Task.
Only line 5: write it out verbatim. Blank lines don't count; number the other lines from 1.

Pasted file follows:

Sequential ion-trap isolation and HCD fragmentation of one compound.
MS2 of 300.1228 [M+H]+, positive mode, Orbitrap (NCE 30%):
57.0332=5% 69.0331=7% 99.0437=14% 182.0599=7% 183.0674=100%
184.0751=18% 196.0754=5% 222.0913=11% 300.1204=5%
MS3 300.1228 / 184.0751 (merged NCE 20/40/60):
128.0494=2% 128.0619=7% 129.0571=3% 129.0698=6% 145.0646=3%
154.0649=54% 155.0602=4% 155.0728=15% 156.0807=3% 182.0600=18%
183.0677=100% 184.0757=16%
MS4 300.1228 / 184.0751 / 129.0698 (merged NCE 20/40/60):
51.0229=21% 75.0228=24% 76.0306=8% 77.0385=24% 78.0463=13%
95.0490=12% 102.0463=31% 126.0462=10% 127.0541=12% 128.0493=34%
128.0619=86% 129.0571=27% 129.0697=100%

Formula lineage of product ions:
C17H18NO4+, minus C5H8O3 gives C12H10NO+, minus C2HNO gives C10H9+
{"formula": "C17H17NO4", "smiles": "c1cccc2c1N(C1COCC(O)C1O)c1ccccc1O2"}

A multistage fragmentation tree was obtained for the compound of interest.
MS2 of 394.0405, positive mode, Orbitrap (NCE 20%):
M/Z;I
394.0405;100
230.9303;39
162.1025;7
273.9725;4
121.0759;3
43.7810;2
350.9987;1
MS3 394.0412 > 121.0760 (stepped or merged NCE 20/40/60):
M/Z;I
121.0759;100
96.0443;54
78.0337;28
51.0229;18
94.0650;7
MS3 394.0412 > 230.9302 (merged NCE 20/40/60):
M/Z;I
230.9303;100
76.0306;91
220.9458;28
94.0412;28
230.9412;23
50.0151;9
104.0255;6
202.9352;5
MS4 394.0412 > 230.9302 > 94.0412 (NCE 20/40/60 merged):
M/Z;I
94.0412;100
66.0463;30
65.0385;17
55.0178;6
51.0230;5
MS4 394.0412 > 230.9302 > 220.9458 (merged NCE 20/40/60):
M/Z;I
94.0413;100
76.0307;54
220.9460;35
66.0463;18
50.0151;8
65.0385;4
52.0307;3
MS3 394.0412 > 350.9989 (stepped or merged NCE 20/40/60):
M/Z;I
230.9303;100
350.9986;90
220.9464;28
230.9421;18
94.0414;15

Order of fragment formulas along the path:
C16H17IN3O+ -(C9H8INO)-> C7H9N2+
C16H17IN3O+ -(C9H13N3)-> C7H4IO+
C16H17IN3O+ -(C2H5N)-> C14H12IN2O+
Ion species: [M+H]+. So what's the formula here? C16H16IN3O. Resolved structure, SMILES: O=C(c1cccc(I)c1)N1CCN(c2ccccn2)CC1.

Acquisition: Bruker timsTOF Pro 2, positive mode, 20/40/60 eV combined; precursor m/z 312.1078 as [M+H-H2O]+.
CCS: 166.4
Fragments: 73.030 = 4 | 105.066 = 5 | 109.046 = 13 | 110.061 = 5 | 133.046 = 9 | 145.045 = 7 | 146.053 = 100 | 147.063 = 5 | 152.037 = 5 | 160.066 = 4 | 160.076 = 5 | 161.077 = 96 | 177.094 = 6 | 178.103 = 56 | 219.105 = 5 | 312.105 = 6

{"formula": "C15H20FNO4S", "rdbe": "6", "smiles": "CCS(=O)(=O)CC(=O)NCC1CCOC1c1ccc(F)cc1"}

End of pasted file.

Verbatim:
MS3 300.1228 / 184.0751 (merged NCE 20/40/60):